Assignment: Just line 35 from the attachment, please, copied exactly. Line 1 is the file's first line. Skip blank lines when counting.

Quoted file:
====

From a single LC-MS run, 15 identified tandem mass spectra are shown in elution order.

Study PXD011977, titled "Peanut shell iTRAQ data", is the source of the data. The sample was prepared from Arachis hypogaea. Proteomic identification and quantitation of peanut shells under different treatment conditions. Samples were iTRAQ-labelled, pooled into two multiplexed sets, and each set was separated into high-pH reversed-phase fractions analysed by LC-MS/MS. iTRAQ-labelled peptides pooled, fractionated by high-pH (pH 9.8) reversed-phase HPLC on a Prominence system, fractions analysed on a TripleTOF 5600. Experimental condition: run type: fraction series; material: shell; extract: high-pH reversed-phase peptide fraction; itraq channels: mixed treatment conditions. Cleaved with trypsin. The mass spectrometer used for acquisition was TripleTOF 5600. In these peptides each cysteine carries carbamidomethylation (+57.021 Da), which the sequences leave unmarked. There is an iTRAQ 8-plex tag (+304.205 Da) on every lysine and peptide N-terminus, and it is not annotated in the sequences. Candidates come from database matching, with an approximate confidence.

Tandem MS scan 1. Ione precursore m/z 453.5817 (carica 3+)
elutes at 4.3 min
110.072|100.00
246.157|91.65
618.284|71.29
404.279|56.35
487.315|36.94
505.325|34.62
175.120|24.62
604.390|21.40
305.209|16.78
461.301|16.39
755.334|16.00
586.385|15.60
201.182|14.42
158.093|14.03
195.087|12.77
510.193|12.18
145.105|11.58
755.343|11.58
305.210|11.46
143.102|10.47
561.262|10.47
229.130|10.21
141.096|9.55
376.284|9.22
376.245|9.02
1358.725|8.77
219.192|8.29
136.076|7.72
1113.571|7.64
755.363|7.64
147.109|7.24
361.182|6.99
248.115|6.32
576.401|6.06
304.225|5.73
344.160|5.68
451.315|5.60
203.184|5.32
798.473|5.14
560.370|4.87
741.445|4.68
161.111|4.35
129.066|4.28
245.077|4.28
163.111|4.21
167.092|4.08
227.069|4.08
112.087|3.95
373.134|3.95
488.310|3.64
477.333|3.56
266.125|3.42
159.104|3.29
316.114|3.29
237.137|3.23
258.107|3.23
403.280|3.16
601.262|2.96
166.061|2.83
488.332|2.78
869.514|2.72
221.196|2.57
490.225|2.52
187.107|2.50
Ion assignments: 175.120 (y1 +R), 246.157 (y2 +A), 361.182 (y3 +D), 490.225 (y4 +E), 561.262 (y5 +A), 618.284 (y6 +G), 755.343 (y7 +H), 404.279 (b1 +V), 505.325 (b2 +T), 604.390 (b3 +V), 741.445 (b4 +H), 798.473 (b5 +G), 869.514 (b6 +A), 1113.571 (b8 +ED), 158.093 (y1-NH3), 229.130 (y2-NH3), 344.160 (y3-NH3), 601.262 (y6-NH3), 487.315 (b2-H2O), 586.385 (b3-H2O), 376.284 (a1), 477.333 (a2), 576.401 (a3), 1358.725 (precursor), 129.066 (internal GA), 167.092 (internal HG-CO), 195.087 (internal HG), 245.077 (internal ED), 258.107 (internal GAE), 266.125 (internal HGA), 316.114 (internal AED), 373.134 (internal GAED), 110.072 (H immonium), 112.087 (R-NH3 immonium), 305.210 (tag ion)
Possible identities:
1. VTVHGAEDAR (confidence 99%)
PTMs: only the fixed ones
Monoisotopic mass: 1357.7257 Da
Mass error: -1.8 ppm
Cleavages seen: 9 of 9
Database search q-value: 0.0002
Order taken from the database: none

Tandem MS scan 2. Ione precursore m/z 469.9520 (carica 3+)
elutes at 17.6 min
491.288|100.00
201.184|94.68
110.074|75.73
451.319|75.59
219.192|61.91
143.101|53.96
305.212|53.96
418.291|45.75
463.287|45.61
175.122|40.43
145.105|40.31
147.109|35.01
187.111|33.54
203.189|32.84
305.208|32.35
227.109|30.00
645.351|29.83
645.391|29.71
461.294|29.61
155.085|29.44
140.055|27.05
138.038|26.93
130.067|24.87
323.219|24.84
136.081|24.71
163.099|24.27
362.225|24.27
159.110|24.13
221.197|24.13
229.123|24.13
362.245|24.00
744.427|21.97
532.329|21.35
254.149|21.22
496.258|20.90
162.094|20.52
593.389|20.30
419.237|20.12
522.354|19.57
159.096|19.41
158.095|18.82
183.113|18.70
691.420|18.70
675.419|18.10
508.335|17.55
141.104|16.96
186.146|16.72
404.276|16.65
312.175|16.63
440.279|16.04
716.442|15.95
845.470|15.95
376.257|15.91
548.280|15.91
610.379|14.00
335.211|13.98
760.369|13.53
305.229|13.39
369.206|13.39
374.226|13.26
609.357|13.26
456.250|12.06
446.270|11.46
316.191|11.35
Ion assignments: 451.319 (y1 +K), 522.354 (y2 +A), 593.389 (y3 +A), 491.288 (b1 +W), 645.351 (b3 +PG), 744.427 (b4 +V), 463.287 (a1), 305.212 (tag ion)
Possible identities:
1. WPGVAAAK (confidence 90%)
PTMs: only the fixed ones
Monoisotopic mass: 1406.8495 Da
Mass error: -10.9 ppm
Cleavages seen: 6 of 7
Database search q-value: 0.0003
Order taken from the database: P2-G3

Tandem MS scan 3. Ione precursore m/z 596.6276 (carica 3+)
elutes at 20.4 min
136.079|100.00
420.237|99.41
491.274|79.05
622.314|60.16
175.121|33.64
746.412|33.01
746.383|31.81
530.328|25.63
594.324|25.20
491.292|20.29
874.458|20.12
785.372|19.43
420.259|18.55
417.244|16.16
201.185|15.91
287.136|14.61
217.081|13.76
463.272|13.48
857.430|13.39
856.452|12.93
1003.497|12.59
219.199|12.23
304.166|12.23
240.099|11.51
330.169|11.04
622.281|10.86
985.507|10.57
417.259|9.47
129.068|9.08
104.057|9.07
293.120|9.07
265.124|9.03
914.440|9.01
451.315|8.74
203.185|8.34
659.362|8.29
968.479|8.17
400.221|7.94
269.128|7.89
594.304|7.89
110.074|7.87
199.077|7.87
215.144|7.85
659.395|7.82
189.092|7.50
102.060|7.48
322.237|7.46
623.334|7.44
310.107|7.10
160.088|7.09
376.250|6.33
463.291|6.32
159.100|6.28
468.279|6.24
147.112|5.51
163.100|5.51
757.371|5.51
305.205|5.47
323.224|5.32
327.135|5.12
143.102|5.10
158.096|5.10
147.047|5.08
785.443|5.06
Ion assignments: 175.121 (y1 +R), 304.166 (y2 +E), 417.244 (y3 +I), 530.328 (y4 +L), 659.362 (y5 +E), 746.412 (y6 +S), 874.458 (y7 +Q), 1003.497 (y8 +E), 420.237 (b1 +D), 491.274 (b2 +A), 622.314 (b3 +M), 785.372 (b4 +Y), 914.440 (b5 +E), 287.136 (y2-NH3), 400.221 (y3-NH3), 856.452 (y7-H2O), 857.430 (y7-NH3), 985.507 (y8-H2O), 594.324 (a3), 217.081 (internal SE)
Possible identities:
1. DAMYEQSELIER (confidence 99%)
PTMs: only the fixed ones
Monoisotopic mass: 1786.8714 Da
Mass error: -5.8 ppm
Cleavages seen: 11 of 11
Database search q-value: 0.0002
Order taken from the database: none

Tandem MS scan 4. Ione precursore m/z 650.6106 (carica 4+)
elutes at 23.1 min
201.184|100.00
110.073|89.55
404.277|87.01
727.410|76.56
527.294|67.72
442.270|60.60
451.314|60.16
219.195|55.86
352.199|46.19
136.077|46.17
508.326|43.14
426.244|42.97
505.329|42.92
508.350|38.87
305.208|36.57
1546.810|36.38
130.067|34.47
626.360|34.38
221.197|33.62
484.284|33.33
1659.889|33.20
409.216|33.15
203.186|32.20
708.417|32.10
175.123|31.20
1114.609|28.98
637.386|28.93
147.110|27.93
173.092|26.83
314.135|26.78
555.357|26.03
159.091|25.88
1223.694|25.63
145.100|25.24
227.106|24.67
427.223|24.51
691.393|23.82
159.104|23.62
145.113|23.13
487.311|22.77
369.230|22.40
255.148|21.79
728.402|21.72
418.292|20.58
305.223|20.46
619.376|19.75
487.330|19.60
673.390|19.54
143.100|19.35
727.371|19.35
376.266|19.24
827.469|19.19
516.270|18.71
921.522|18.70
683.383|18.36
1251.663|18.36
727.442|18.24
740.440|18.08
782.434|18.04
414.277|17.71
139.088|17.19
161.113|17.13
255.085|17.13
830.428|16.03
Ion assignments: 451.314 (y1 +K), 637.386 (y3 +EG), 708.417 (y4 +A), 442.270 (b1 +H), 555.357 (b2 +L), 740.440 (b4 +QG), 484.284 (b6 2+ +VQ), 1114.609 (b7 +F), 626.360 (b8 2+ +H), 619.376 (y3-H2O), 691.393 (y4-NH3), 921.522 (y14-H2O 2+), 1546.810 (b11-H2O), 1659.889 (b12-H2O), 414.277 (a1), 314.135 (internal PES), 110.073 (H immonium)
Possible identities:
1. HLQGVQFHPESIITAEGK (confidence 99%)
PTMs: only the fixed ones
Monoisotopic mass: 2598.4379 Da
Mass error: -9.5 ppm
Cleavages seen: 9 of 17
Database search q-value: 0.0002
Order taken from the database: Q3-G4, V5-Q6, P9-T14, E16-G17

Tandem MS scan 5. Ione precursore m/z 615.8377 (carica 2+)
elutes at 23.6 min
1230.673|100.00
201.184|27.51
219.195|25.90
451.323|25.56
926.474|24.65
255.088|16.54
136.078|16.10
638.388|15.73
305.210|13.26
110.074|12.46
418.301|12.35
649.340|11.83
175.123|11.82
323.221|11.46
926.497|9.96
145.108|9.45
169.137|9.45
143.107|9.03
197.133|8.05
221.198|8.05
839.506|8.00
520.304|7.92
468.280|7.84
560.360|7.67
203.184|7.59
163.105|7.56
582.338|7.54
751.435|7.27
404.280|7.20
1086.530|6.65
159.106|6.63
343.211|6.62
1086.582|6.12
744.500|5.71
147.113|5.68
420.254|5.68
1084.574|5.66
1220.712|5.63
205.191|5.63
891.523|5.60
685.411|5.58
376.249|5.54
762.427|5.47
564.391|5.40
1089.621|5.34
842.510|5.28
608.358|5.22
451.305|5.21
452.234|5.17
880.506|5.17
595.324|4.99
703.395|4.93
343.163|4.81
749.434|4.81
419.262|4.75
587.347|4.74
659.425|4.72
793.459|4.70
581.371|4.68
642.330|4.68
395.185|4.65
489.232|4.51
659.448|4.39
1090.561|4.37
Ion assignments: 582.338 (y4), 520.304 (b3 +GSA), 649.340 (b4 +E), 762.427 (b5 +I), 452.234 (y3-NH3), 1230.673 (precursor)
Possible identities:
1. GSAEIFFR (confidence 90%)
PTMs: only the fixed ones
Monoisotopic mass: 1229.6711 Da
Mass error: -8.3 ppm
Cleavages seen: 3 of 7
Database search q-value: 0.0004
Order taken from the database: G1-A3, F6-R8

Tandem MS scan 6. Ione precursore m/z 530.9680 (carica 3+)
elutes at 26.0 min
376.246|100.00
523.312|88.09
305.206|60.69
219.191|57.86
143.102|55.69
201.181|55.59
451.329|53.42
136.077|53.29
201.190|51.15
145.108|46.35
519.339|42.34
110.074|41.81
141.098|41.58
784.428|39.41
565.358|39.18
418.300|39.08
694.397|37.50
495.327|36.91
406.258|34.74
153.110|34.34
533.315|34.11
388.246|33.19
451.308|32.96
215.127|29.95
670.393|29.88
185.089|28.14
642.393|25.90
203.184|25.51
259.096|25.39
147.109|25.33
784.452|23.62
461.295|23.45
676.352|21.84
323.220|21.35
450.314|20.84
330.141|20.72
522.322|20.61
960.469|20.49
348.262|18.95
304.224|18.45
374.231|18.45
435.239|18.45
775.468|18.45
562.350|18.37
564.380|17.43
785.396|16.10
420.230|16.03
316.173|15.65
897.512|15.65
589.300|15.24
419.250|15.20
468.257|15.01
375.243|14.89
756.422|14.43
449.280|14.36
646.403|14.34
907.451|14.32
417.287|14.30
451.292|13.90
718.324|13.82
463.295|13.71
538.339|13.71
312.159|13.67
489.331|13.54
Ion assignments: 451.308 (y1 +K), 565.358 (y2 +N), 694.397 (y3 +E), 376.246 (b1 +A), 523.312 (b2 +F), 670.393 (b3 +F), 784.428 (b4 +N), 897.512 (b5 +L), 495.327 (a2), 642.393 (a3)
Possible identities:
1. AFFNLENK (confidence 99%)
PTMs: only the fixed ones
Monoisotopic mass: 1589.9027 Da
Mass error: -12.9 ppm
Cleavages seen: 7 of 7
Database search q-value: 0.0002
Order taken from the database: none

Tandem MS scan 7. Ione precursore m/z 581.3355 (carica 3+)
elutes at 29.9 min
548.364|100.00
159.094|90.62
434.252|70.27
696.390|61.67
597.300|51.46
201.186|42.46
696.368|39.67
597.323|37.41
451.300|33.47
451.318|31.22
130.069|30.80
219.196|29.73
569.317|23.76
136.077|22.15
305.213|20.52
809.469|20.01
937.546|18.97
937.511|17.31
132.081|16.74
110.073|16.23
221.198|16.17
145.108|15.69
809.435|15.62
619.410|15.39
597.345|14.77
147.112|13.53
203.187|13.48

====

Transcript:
147.109|7.24